For those that are looking at the above workout thinking it looks easy, if you are like the thousands of StrongFirst devotees who can increase the intensity of the workout themselves while maintaining quality reps, the above an be devastatingly effective. That being said, the concept underpinning PM is lift/swing what you feel. Feeling tired, lack of sleep and energy? Muscles sore? Swings less, add in more rest time. Feeling fresh and full of zing? Overclock the eccentric part of the swing, move faster, rest less, lift heavier BUT keep quality form throughout. 

HIT Team: Get ready for end of term benchmarking!

For those of you that have been to the HIT sessions from the beginning you’ll know that I favour kettlebells. There are a few reasons why I them as my main training tool:

Full-body conditioning. The body learns to work as one synergistic unit linked strongly together.

Big results in less time. Kettlebell training involves multiple muscle groups and energy systems at once.

Increased resistance to injury: strengthening the posterior chain of muscle, stabilises shoulders, spine and hips.

The ability to work aerobically and anaerobically simultaneously. More bang for your buck.

Improved mobility and range of motion

Enhanced performance in athletics and everyday functioning.

Major calorie burning and EPOC (exercise post oxygen consumption). Contributes to increased metabolic rate, assisting fat loss/maintenance.

My teaching, research, and training over the last 5 years has produced a reductionist training program, culminating in my choosing to focus on the “vital few” movements. I have a similar approach to Strength Training, and have written about this in previous blogs. 

At the end of this term, and every term we're going to offer you the ability to benchmark yourself against the first of 5 Levels of Kettlebell proficiency that I've developed in that time. 

Here's what Level 1 looks like.....

1) 500 kettlebell swings. Time limit: 45mins. 16kg KB for females,  24kg KB for males

Your 500 swings is made up of the following, repeated 5 times:

50 swings + 3 pull ups, 6 push ups,  9 air squats

25 swings + 3 pull ups, 6 push ups,  9 air squats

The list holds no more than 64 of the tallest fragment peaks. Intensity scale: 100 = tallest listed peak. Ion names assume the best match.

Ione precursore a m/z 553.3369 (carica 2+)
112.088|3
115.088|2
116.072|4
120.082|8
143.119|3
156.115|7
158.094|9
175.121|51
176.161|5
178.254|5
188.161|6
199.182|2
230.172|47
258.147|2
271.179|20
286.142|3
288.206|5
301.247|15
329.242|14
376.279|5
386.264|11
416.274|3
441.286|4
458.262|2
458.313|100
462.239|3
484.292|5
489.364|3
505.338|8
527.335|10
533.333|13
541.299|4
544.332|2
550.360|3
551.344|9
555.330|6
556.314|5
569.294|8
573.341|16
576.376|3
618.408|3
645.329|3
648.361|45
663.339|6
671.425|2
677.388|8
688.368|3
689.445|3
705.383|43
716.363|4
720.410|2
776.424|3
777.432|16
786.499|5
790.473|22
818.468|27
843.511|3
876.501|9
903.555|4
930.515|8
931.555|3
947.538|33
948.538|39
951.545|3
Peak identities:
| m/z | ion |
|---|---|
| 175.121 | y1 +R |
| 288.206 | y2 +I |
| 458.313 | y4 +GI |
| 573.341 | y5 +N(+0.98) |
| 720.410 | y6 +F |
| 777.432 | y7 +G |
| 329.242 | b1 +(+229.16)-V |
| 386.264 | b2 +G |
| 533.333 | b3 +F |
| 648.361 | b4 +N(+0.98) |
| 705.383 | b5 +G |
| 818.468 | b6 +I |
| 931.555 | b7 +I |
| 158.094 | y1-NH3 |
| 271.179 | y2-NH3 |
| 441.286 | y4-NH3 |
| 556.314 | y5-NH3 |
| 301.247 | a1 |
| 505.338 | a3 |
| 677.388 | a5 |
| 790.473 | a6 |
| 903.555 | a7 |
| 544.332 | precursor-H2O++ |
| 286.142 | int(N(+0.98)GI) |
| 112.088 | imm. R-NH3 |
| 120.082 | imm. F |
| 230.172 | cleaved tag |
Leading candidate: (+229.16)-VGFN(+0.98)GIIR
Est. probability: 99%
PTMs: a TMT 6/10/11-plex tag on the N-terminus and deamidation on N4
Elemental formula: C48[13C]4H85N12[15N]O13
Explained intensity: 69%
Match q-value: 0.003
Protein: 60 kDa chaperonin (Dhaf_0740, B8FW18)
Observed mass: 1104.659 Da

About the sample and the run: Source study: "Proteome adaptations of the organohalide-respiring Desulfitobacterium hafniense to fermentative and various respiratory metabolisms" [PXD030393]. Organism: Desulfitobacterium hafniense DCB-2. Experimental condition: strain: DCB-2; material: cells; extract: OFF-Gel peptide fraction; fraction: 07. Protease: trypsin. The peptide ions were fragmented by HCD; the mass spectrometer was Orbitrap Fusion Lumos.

15 swings + 3 pull ups, 6 push ups,  9 air squats

10 swings + 3 pull ups, 6 push ups,  9 air squats

2) Modified "Enter the Kettlebell".  Time limit: 45 mins. 16kg KB for females,  24kg KB for males

5 x Clean, squat and press L+R  plus 5 pull ups

4 x Clean, squat and press L+R  plus 4 pull ups

3 x Clean, squat and press L+R  plus 3 pull ups

2 x Clean, squat and press L+R  plus 2 pull ups

1 x Clean, squat and press L+R  plus 1 pull up

Repeat 5 cycles of the above.

For some,  the completion of the above will represent three months hard practice, for others it may take a year. As long as you train consistently, manage your own rest breaks as required (as opposed to keeping doing reps with ill looking form) and keep mentally sharp, the length of the journey becomes irrelevant. The results come from turning up and training hard.

We can extract certain components such as technique, endurance, certain movements, mobility, mental focus etc but in all honestly, just do it. Everything you need for a strong body and good fitness is in the above: Vertical pull, vertical push, ballistic hinge, squat, bodyweight work, endurance, strength. You name it, it’s there.

So for the remainder of term one we will continue to practice the basics as that’s where 90% of our gains are going to be made!




How to make progress in Strength Training

Calling all strength participants! Please read below for an overview on the key concepts that are underpinning this first term of strength.


It’s been fair to say we have a “keep it simple” approach with a focus on Systematic Overload applied to these movements:


• One large posterior chain movement (the deadlift is the right answer)